I know this from experience in the same conditions. Ive said it before, I've personally tried it, same day different tyre sets, winter's transform the safety margins. It is the difference of feeling you are on the road, rather than packed snow or ice. Summer's, you definitely know you are on the edge, even making slow and gentle moves.

We seem to be hung up on maximum performance, most don't drive like that in any conditions, and adjust for winter driving anyway.

I suppose if we don't include the unexpected, when the UK comes to a halt because of a sudden cold snap, (done so many times over the years) or a bit of freezing weather ditching 1,000 of cars, any where in the UK, then winter tyres aren't worth bothering about.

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      11-12-2011, 08:22 AM   #76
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Quote:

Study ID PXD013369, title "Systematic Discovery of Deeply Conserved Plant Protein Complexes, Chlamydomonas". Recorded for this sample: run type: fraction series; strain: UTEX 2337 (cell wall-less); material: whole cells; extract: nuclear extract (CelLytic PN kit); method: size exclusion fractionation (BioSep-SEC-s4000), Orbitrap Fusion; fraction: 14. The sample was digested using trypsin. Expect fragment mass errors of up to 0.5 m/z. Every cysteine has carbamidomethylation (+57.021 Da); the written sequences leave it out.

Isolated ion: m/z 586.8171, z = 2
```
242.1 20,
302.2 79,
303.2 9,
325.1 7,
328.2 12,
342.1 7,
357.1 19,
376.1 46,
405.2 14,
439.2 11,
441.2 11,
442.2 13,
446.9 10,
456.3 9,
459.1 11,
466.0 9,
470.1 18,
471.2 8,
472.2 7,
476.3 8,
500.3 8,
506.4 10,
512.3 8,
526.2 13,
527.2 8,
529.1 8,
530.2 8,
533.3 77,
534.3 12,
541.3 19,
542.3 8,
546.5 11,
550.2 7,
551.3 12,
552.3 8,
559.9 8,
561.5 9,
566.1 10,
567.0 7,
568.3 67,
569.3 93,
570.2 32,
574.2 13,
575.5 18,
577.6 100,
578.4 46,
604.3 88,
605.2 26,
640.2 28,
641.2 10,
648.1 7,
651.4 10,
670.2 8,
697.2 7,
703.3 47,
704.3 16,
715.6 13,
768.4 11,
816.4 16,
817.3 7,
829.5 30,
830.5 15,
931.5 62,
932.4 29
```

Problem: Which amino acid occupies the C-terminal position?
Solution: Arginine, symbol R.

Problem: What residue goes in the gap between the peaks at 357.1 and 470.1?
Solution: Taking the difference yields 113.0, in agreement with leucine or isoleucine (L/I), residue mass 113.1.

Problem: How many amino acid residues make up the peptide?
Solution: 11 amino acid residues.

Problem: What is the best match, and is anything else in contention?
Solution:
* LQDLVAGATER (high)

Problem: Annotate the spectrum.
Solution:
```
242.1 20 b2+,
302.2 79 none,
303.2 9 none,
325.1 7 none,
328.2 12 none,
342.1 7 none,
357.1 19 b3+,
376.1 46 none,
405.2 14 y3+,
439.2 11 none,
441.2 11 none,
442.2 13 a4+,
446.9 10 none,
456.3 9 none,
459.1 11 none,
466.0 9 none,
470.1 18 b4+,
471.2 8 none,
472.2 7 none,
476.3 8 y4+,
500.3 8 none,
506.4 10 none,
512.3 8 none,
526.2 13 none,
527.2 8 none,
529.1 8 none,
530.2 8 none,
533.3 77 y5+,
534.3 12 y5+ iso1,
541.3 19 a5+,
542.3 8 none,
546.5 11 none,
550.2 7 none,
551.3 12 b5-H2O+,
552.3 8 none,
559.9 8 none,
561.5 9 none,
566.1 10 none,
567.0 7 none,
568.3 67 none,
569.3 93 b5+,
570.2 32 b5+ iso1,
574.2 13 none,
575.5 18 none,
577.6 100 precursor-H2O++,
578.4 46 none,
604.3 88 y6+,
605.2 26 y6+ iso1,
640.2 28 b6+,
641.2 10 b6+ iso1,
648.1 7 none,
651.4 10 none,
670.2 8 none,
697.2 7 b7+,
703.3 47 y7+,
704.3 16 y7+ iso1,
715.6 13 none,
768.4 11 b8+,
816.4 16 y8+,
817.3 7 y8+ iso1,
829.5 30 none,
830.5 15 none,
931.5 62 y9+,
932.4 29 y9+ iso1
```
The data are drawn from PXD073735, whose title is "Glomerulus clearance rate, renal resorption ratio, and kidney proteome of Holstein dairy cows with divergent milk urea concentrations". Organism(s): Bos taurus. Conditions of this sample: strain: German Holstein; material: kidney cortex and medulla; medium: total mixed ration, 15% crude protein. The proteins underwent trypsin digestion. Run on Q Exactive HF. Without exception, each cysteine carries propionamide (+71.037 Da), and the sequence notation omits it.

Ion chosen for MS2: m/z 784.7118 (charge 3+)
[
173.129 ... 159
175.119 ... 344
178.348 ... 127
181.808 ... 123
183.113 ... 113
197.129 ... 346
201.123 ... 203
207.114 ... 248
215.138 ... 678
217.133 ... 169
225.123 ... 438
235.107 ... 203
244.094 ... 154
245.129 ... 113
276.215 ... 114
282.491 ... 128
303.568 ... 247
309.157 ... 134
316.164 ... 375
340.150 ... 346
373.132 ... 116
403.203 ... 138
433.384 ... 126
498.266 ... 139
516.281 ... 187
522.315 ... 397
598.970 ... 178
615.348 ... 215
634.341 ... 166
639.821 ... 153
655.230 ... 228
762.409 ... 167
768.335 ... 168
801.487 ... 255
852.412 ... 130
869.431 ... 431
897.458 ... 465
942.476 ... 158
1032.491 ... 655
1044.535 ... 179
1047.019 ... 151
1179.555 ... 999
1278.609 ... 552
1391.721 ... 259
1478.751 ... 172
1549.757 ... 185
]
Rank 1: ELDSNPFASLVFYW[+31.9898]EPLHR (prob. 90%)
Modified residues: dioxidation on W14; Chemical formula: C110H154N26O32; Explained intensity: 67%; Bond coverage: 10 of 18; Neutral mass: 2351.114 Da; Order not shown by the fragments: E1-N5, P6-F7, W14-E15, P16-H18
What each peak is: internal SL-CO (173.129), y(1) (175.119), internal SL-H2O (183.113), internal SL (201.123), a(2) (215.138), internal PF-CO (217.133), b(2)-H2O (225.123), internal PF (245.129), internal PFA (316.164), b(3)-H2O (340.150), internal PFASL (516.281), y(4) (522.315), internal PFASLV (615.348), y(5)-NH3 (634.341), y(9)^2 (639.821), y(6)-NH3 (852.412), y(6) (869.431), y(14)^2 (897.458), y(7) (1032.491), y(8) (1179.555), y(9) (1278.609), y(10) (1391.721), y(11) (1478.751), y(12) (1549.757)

Originally Posted by kaishang View Post
Saying you are buying winters "because they are better under 7 degrees" is not supported by the evidence.
This is where I'm having problems myself. I'll agree that some of the tests we see, are looking as if the evidence is poor. But when we dig deeper into the subject, the tyre manufacturers themselves, like Continental, Michelin, Pirelli, Vredestein and others, are clearly saying 'their' tests in the sub 7-degrees range, do give shorter wet braking distances for the winter tyres, even using the 5-degree baseline test figure.

Where is the conflicting evidence coming from? Is there something missing in the data, either from the manufacturers, or the independent tests. MIRA have been used by some manufacturers, so should by nature of who they are, also be unbiased and independent.

There needs to be more clarity and scrutiny, if we are getting conflicting opinion.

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      11-12-2011, 09:04 AM   #77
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Can't help thinking that this thread has got out of hand. I have posted this before but, for my car, which has PS2 18" staggered set up, the difference is between being able to drive up our hill and go to work easily and with no drama on winters. With the PS2s the car is in undriveable in snow/ice. This is my experience driving my car in the real world. If this helps others to choose then great. If you don't want to buy them then don't. Simples!!